Some folks seem to think that it is “anti-Protestant” or “anti-Luther” or otherwise thoroughly unsavory and impolite, or even unecumenical to even ask this question, yet it is undeniably a valid issue, with many historians coming down on the affirmative regarding the matter. Nor is it improper and outrageous to opine that the existence of such things, if documented, might have some small degree of effect on the man’s theology. It certainly could be the case.
We are whole creatures, not merely abstract rational machines, disconnected from the reality of day-to-day life and our own interior emotional and psychological struggles, as the case may be. Physical maladies and adverse life experiences could just as well influence our beliefs to some extent. It would be foolish to deny this.
That said, I approach the topic as predominantly an interesting historical question. Previously I dealt with this to some extent in a paper, citing non-Catholic historians. I don’t judge the man, if indeed he suffered from significant psychological difficulties (as appears to be the case), in all likelihood caused by (as we now know) biochemical imbalances. I’m the parent of two special needs children, and I surely don’t blame them or look down on them because of factors beyond their own control. My wife has suffered from very severe post-partum depression. Moreover, I experienced at one six-month period in my life, in 1977 (though never since) a severe and prolonged clinical depression, so I know what it is like from the “inside.”
In fact, to a considerable extent, I would contend, these “abnormalities” are a blessing, because people who have them often possess other notable attributes and qualities to a disproportionate degree. Likewise with Martin Luther. But it is a relevant issue to discuss. If it is not, then many Protestant or otherwise non-Catholic historians have — for some reason other than “anti-Luther” motivations — fallen prey to writing about it.
In my older paper, I cited the very eminent Protestant Luther historians Heiko A. Oberman, (citing Luther’s own description of an acute crisis in 1527-1528: “I have known these tribulations since my youth; but I never expected that they would so increase”), David C. Steinmetz (“Luther continued to suffer periods of severe spiritual anxiety”), and Roland Bainton (“[T]he recognition is inescapable that he had persistent maladies . . . The recurrence of these depressions raises for us again the question whether they may have had some physical basis . . . His whole life was a struggle against them, a fight for faith”).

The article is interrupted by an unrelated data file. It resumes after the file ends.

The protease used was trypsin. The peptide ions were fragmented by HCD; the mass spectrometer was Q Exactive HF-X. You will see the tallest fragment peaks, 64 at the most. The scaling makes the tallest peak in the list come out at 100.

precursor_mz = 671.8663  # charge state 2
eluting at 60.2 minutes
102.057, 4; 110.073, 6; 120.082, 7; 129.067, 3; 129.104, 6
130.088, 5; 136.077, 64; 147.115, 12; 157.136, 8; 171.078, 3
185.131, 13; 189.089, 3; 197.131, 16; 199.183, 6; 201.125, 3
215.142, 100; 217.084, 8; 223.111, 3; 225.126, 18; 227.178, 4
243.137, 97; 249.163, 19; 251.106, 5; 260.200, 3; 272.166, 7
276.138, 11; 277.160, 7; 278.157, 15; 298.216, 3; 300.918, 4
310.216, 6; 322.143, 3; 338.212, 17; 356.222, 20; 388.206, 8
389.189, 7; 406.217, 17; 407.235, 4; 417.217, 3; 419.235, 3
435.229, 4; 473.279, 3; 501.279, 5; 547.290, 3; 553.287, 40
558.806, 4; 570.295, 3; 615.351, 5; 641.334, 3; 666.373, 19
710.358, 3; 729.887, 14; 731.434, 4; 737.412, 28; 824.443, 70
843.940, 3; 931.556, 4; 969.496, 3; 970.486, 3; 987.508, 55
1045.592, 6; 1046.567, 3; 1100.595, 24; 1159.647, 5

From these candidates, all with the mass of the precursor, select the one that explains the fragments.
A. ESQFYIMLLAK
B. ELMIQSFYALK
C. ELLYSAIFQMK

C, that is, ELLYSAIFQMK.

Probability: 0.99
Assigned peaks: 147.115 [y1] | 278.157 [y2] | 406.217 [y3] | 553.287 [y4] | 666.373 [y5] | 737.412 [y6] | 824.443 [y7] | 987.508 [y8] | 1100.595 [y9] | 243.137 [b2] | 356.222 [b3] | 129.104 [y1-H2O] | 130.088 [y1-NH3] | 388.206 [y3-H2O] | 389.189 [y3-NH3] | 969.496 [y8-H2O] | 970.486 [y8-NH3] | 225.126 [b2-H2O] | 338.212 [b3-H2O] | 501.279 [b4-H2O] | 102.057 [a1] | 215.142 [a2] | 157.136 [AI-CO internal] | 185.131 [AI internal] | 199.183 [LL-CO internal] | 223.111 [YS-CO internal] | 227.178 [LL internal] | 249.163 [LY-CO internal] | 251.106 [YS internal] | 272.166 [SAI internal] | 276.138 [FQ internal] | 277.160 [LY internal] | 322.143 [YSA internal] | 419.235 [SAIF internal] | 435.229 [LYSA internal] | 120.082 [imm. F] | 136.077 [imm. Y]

Can any more be produced? Certainly. I recently created links to a great deal of Luther literature available online, either entirely or at least able to be searched. Let’s see if we can find any additional corroboration for this hypothesis:
1) Martin Luther: the Christian Between God and Death, Richard Marius (Harvard University Press, 1999, 576 pages):
[H]e was perhaps like many others at the time prone to melancholy — we would say say depression, even (as modern psychological jargon has it) “clinical” depression of a sort that might require treatment by a good paternal figure.
She [his wife] was a consolation to him in his bouts with tristitia, a word meaning “sadness” that I think is here best translated by “depression,” attacks that he said in 1533 were greater afflictions than all his enemies and labors . . . He had these attacks often, he said . . .
2) Martin Luther, Michael A. Mullett (Routledge, 2004, 240 pages), mentions Luther’s “recurrent bouts of depression” (p. 256).
3) True Faith in the True God: An Introduction to Luther’s Life and Thought, Hans Schwarz, translated by Mark Williams Worthing (Augsburg Books, 1996),
[H]e was frequently plagued by sickness during the remaining decade of his life, especially from pain caused by stones but also by severe headaches and depression.
4) The Cambridge Companion to Martin Luther, by Donald K. MacKim (Cambridge University Press, 2003, 338 pages), cites “occasional bouts with what may tentatively be identified as clinical depression” (p. 266).
5) Martin Luther: His Road to Reformation, 1483-1521, by Martin Brecht, translated by James F. Schaaf (Minneapolis: Fortress Press, 1993; at least 529 pages):
When we survey Luther’s illnesses after 1527, it is obvious that in the meantime he had become an unstable man. Again and again can be seen the connection between his circulatory problems and an emotional depression, combined with his spiritual Anfechtungen, . . .
6) Martin Luther: A Penguin Life (Penguin Lives), by Martin E. Marty (Viking Adult, 2004, 224 pages): “. . . the decade [1535-1545] of his disease and depression . . .” (p. 182).
7) The Revolt of Martin Luther, by Robert Herndon Fife (Columbia University Press, 1957, 713 pages):